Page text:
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Was it a COP-out?

COPs are the biggest and most important climate-related conferences on the planet. This year, COP26 took place in Glasgow, and it was framed as a pivotal moment in the effort to halt climate change. Sadly, after two weeks of speeches, protests, and meetings, the climate negotiations ended for most in extreme disappointment. In the closing moments, the president of COP, Alok Sharma, fighting back tears expressed his sorrow as he reminded everyone in the room that their collective climate action had “fallen short on promises.”

Climate Strike march, Glasgow. Pictured are marchers on Sauchiehall Street on their way to George Square. Photograph by Colin Mearns. 20 September 2019.

The scientific community has made it clear that we must limit global warming to 1.5 °C to avoid climate catastrophe. Not surpassing this threshold would avoid the most dangerous impacts of climate change and allow society to adapt. The United Nations body for assessing the science related to climate change, also known as the IPCC, have written several reports explaining in detail how we can achieve this. However, they have also stressed the point that the window of opportunity is closing.

Despite deceiving news coverage, the bitter truth is that climate pledges are still not ambitious enough and the world remains on track for a dangerous global temperature rise. In fact, right now, countries’ registered plans point towards a 2.7 °C increase in global temperatures. This seemingly minor difference is a “death sentence” for many, particularly island countries.

The world has now heated up by around 1.2 °C, on average, since the preindustrial era and millions of people are already being displaced and killed by disasters exacerbated by climate change. Although some parts of the world are experiencing it more than others. Only in this past year, there’s been Death Valley-like temperatures in Canada reaching 49.6 degrees, which created a ‘heat dome’ that killed hundreds of people as well as over a billion sea creatures which were literally roasted alive; to deadly floods in Europe, killing more than 200 people in Germany and Belgium with 2 months’ worth of rainfall in the space of 2 days; to raging wildfires in California, which burned the equivalent of the city of Los Angeles in vegetation and forest in less than 2 weeks.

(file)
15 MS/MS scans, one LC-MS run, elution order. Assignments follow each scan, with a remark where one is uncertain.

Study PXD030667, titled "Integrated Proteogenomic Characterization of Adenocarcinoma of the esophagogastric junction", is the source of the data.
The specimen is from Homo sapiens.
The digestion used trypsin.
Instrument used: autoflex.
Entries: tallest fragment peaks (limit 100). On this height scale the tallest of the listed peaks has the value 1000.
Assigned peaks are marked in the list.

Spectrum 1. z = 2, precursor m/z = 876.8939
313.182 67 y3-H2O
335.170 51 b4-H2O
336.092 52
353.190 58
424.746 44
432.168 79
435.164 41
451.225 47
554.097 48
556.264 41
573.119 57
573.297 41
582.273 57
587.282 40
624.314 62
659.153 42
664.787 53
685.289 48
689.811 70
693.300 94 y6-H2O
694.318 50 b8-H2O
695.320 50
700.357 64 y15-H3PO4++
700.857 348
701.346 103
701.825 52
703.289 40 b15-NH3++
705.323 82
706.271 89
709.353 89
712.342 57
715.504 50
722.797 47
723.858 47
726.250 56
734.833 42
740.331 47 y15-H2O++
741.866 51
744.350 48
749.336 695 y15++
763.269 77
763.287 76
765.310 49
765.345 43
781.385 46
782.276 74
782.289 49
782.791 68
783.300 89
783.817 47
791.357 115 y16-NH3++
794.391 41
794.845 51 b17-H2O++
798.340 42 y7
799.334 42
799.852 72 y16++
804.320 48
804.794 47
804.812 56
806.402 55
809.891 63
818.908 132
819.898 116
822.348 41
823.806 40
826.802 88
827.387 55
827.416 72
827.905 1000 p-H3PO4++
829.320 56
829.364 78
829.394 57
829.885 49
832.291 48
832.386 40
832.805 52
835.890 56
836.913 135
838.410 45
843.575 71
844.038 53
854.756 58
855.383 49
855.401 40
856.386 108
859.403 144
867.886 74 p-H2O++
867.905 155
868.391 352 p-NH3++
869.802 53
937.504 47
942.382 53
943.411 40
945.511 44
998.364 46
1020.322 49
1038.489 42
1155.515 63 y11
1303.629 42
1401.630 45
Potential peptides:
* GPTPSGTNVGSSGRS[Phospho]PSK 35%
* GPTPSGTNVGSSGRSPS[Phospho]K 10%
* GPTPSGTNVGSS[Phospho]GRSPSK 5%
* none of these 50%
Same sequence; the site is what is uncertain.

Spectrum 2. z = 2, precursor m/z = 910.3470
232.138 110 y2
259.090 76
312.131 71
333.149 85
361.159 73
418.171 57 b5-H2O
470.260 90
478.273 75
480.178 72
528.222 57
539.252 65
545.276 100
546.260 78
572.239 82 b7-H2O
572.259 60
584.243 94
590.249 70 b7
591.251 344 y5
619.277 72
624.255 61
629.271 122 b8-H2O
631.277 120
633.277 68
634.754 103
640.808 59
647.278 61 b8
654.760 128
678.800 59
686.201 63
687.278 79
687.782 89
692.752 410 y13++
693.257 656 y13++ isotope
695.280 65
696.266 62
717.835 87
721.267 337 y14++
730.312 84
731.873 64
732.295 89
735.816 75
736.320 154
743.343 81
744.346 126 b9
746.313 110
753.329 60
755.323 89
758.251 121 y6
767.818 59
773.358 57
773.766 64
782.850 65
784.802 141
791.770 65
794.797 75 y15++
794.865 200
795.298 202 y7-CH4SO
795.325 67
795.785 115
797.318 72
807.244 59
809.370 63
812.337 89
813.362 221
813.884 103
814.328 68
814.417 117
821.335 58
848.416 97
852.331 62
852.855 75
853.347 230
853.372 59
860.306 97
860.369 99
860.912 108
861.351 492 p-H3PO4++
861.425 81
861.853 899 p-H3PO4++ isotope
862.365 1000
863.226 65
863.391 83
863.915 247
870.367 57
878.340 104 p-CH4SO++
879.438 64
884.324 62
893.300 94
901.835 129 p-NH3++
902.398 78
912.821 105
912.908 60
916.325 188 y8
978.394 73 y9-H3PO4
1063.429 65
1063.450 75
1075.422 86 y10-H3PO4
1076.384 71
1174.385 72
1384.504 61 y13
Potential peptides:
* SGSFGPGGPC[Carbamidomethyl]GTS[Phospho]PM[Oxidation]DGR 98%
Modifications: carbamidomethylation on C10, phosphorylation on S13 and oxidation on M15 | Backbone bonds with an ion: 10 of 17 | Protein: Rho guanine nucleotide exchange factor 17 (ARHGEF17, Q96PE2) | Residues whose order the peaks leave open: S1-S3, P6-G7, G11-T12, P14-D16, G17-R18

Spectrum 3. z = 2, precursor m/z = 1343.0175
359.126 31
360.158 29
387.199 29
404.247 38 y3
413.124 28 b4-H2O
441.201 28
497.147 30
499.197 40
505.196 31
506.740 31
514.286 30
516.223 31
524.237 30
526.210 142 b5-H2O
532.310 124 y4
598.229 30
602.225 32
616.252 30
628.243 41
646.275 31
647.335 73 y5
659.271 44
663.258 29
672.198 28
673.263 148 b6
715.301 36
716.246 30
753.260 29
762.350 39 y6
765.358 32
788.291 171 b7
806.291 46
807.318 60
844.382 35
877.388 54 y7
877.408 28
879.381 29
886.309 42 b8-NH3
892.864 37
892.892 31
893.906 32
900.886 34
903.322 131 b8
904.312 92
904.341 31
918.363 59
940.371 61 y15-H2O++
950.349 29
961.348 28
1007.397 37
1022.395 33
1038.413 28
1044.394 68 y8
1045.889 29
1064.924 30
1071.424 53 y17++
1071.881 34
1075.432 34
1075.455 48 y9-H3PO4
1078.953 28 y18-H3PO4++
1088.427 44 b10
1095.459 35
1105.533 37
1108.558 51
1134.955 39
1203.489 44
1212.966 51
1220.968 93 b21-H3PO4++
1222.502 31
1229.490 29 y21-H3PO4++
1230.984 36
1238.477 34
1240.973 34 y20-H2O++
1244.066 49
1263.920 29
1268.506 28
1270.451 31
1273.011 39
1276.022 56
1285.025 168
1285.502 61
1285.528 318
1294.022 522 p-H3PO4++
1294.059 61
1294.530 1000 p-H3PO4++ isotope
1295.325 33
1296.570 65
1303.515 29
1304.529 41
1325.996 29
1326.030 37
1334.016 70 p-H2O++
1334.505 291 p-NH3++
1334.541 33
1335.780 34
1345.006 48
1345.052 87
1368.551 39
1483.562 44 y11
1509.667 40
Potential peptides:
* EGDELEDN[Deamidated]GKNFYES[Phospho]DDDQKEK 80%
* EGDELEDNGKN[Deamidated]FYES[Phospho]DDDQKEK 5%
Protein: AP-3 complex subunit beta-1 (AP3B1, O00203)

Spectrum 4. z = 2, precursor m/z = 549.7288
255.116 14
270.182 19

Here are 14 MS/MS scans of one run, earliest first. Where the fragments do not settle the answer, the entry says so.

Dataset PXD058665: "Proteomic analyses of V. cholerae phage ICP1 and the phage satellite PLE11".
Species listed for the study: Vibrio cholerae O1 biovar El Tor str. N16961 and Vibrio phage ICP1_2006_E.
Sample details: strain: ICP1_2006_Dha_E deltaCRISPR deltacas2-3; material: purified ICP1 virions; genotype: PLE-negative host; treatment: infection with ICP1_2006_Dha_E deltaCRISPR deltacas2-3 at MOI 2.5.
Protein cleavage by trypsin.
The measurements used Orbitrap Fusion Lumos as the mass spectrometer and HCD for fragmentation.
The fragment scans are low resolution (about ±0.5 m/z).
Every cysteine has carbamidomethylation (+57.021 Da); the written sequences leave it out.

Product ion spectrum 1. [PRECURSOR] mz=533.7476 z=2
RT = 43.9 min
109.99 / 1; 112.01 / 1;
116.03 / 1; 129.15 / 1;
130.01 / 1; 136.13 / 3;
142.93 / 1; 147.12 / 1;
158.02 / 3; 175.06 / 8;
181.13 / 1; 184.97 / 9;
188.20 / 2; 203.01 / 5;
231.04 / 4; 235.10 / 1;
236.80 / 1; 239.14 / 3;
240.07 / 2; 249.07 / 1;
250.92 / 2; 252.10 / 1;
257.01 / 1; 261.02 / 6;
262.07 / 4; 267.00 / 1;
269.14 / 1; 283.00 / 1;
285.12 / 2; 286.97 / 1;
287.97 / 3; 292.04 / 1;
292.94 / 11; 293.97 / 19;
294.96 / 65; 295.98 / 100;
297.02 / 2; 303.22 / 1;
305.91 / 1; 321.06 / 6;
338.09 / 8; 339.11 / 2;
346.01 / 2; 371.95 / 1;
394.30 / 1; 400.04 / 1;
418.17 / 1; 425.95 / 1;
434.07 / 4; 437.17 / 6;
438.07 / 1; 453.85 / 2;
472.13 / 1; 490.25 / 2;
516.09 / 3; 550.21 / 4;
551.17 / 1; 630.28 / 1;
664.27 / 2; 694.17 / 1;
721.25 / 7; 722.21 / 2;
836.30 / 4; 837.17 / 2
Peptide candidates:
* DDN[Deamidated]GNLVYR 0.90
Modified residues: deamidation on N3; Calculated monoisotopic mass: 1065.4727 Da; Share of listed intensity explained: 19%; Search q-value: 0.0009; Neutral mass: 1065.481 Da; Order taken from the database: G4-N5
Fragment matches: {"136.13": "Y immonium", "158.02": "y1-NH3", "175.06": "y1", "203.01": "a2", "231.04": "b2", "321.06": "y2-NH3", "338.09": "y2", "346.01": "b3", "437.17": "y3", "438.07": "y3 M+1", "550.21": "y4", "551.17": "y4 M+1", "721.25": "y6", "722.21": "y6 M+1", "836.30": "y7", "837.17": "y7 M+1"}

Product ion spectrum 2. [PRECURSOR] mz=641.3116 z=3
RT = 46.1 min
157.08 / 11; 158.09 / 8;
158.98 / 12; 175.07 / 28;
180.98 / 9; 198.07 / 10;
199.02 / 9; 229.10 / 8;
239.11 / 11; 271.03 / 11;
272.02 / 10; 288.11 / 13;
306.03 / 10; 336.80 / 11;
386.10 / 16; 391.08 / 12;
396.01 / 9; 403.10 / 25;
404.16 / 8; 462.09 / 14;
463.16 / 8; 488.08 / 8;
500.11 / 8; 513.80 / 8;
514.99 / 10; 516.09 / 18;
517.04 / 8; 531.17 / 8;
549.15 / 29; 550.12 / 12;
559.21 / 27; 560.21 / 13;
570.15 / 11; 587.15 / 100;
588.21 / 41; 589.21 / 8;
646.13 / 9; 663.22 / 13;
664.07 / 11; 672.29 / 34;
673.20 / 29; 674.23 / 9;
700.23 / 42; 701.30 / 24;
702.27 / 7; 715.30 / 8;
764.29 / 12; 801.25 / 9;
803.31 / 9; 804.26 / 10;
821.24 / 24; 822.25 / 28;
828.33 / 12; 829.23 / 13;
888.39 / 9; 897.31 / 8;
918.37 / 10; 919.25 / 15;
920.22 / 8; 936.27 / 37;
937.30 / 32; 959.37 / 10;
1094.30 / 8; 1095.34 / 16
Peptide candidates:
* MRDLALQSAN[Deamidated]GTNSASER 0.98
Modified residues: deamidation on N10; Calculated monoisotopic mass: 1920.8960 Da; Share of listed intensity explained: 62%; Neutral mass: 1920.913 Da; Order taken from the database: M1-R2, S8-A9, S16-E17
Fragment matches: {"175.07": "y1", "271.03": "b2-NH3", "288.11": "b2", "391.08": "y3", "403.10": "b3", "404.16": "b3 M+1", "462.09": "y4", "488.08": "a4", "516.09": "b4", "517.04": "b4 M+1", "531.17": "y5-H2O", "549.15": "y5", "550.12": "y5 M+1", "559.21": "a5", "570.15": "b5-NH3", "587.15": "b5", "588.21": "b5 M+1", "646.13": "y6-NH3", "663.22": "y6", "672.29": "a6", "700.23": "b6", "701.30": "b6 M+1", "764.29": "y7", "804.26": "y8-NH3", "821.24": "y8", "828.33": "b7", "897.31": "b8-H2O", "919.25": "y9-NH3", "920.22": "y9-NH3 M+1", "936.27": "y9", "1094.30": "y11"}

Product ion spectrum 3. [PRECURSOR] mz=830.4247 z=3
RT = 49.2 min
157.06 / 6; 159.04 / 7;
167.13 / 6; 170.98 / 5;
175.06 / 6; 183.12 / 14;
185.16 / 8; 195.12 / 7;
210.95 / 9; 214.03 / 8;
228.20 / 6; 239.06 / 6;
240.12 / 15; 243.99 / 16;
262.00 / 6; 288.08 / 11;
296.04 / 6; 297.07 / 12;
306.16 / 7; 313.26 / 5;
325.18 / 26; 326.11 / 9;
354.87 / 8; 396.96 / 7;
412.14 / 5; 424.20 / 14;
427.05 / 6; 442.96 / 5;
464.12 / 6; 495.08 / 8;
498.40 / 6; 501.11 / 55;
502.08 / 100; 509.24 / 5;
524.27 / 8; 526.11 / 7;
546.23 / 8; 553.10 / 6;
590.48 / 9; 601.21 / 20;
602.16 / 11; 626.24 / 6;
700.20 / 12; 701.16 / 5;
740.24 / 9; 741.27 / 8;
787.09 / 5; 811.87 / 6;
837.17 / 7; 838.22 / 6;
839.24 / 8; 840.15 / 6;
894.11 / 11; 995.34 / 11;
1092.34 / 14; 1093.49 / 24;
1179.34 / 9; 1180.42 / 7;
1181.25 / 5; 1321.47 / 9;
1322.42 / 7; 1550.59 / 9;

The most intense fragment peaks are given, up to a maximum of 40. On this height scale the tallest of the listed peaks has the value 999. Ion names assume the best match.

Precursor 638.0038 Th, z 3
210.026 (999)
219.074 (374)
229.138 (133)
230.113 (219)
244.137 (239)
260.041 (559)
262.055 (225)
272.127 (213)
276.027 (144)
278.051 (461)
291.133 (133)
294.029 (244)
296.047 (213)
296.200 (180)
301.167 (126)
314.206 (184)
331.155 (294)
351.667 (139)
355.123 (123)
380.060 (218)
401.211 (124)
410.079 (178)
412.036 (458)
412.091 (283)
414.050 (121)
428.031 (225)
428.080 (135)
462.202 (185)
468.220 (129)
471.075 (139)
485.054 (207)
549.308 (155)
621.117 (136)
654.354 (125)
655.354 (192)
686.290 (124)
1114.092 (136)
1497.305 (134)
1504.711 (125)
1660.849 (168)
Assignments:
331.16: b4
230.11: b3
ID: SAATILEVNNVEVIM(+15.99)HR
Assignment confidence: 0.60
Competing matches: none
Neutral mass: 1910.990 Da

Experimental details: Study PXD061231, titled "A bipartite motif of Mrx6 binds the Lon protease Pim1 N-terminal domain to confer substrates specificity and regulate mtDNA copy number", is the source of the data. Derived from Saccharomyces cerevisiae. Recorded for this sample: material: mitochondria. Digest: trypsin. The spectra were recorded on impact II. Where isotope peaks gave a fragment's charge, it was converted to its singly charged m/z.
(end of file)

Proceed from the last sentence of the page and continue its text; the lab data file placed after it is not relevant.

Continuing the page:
The IPCC warns that deadly heat waves, vicious floods, droughts, and sea level rise will all get worse if warming continues. Some parts of the world will be too hot for humans to endure and precious ecosystems such as warm-water corals, wetlands, alpine areas, and the Arctic are set to die off. The IPCC have made projections for different warming scenarios to see what the world would look like and, quite frankly, the reality we face is frightening! As the UN Secretary-General António Guterres said: “This is a code red for humanity.”

The evidence is irrefutable and yet, somehow, there is lack of meaningful commitments to action by governments and companies. This lack of climate leadership has caused fury and frustration, to say the least. The resentment inside COP was such, that hundreds of representatives walked out of the convention center in protest on the final morning of the summit. They joined thousands of people marching in Glasgow demanding more action on the climate crisis. Protests weren’t just unfolding in Glasgow city, but all over the UK and the world. From Sydney to Paris to Istanbul, people urged world leaders to do more. There was even a digital global rally!

The 1.5°C threshold of safety set out is still in reach, but there is a growing sense among many that this UN negotiating process is no longer fit for purpose, since it works against the scale and speed of action needed in a global emergency. The Glasgow Pact was weaker than many had hoped for and while the deal recognizes the need to cut emissions this decade, commitments have been pushed to next year. Thus, many people are wondering, has COP26 been a success or a COP-out?

COP26 has drawn mixed reactions, but it’s too soon to write it off as a “failure.” The key test for Glasgow is whether recent climate momentum keeps building, catalyzes the world’s attention, and keeps the goal of 1.5 °C alive.

- Nerea Ferrando Jorge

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